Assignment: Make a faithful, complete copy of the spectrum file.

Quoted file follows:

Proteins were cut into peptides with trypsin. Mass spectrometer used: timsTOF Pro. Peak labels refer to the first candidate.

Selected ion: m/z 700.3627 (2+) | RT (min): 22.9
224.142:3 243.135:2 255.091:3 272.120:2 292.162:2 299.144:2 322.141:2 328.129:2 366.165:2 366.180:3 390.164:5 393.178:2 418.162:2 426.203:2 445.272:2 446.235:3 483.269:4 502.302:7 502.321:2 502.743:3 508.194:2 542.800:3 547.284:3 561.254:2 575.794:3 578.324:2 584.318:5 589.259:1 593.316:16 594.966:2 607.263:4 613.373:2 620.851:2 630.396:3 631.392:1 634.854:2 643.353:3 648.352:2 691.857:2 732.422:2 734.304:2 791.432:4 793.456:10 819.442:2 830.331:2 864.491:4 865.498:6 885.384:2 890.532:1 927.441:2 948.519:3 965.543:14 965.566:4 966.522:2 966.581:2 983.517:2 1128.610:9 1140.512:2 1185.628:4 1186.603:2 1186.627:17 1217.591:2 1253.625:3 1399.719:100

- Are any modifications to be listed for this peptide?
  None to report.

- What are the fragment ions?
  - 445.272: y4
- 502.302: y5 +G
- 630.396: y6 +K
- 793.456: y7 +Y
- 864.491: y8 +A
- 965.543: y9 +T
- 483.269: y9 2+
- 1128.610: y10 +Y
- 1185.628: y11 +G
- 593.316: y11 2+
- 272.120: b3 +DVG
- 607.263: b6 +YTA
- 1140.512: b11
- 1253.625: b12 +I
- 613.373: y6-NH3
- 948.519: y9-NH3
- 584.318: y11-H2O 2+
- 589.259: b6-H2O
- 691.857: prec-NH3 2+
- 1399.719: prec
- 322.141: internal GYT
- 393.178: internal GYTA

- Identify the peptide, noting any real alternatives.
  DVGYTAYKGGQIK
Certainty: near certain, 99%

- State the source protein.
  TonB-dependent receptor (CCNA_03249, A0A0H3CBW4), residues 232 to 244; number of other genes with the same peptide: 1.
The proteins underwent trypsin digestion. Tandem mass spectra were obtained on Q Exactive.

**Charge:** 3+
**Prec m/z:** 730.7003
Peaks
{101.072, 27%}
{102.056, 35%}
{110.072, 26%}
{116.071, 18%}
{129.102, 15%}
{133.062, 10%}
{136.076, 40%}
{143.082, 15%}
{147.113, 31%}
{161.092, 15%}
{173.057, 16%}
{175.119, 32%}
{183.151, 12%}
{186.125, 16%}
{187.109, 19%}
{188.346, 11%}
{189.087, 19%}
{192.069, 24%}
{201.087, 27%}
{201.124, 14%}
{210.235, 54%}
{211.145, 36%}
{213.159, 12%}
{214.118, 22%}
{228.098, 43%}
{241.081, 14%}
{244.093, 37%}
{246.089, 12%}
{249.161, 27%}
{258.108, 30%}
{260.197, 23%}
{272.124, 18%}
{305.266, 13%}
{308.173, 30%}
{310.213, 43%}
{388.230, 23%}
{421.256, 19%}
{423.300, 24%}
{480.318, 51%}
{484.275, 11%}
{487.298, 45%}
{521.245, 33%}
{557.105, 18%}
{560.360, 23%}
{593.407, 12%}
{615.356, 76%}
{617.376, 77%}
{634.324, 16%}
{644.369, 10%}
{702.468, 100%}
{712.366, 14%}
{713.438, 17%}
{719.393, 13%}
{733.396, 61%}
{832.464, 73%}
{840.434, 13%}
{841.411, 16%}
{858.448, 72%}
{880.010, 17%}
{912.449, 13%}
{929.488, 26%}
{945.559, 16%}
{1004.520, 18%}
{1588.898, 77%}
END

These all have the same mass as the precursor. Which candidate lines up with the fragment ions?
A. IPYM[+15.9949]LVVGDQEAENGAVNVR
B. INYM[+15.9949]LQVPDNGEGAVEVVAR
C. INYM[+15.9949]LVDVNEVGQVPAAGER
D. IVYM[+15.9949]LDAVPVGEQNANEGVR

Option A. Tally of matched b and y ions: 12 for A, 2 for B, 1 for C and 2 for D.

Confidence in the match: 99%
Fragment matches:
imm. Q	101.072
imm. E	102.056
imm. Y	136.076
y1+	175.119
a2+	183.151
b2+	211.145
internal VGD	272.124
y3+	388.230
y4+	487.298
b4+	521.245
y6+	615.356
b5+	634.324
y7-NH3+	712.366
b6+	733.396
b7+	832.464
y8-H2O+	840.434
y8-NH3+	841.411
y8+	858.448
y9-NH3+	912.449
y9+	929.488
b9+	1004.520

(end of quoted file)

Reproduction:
Proteins were cut into peptides with trypsin. Mass spectrometer used: timsTOF Pro. Peak labels refer to the first candidate.

Selected ion: m/z 700.3627 (2+) | RT (min): 22.9
224.142:3 243.135:2 255.091:3 272.120:2 292.162:2 299.144:2 322.141:2 328.129:2 366.165:2 366.180:3 390.164:5 393.178:2 418.162:2 426.203:2 445.272:2 446.235:3 483.269:4 502.302:7 502.321:2 502.743:3 508.194:2 542.800:3 547.284:3 561.254:2 575.794:3 578.324:2 584.318:5 589.259:1 593.316:16 594.966:2 607.263:4 613.373:2 620.851:2 630.396:3 631.392:1 634.854:2 643.353:3 648.352:2 691.857:2 732.422:2 734.304:2 791.432:4 793.456:10 819.442:2 830.331:2 864.491:4 865.498:6 885.384:2 890.532:1 927.441:2 948.519:3 965.543:14 965.566:4 966.522:2 966.581:2 983.517:2 1128.610:9 1140.512:2 1185.628:4 1186.603:2 1186.627:17 1217.591:2 1253.625:3 1399.719:100

- Are any modifications to be listed for this peptide?
  None to report.

- What are the fragment ions?
  - 445.272: y4
- 502.302: y5 +G
- 630.396: y6 +K
- 793.456: y7 +Y
- 864.491: y8 +A
- 965.543: y9 +T
- 483.269: y9 2+
- 1128.610: y10 +Y
- 1185.628: y11 +G
- 593.316: y11 2+
- 272.120: b3 +DVG
- 607.263: b6 +YTA
- 1140.512: b11
- 1253.625: b12 +I
- 613.373: y6-NH3
- 948.519: y9-NH3
- 584.318: y11-H2O 2+
- 589.259: b6-H2O
- 691.857: prec-NH3 2+
- 1399.719: prec
- 322.141: internal GYT
- 393.178: internal GYTA

- Identify the peptide, noting any real alternatives.
  DVGYTAYKGGQIK
Certainty: near certain, 99%

- State the source protein.
  TonB-dependent receptor (CCNA_03249, A0A0H3CBW4), residues 232 to 244; number of other genes with the same peptide: 1.
The proteins underwent trypsin digestion. Tandem mass spectra were obtained on Q Exactive.

**Charge:** 3+
**Prec m/z:** 730.7003
Peaks
{101.072, 27%}
{102.056, 35%}
{110.072, 26%}
{116.071, 18%}
{129.102, 15%}
{133.062, 10%}
{136.076, 40%}
{143.082, 15%}
{147.113, 31%}
{161.092, 15%}
{173.057, 16%}
{175.119, 32%}
{183.151, 12%}
{186.125, 16%}
{187.109, 19%}
{188.346, 11%}
{189.087, 19%}
{192.069, 24%}
{201.087, 27%}
{201.124, 14%}
{210.235, 54%}
{211.145, 36%}
{213.159, 12%}
{214.118, 22%}
{228.098, 43%}
{241.081, 14%}
{244.093, 37%}
{246.089, 12%}
{249.161, 27%}
{258.108, 30%}
{260.197, 23%}
{272.124, 18%}
{305.266, 13%}
{308.173, 30%}
{310.213, 43%}
{388.230, 23%}
{421.256, 19%}
{423.300, 24%}
{480.318, 51%}
{484.275, 11%}
{487.298, 45%}
{521.245, 33%}
{557.105, 18%}
{560.360, 23%}
{593.407, 12%}
{615.356, 76%}
{617.376, 77%}
{634.324, 16%}
{644.369, 10%}
{702.468, 100%}
{712.366, 14%}
{713.438, 17%}
{719.393, 13%}
{733.396, 61%}
{832.464, 73%}
{840.434, 13%}
{841.411, 16%}
{858.448, 72%}
{880.010, 17%}
{912.449, 13%}
{929.488, 26%}
{945.559, 16%}
{1004.520, 18%}
{1588.898, 77%}
END

These all have the same mass as the precursor. Which candidate lines up with the fragment ions?
A. IPYM[+15.9949]LVVGDQEAENGAVNVR
B. INYM[+15.9949]LQVPDNGEGAVEVVAR
C. INYM[+15.9949]LVDVNEVGQVPAAGER
D. IVYM[+15.9949]LDAVPVGEQNANEGVR

Option A. Tally of matched b and y ions: 12 for A, 2 for B, 1 for C and 2 for D.

Confidence in the match: 99%
Fragment matches:
imm. Q	101.072
imm. E	102.056
imm. Y	136.076
y1+	175.119
a2+	183.151
b2+	211.145
internal VGD	272.124
y3+	388.230
y4+	487.298
b4+	521.245
y6+	615.356
b5+	634.324
y7-NH3+	712.366
b6+	733.396
b7+	832.464
y8-H2O+	840.434
y8-NH3+	841.411
y8+	858.448
y9-NH3+	912.449
y9+	929.488
b9+	1004.520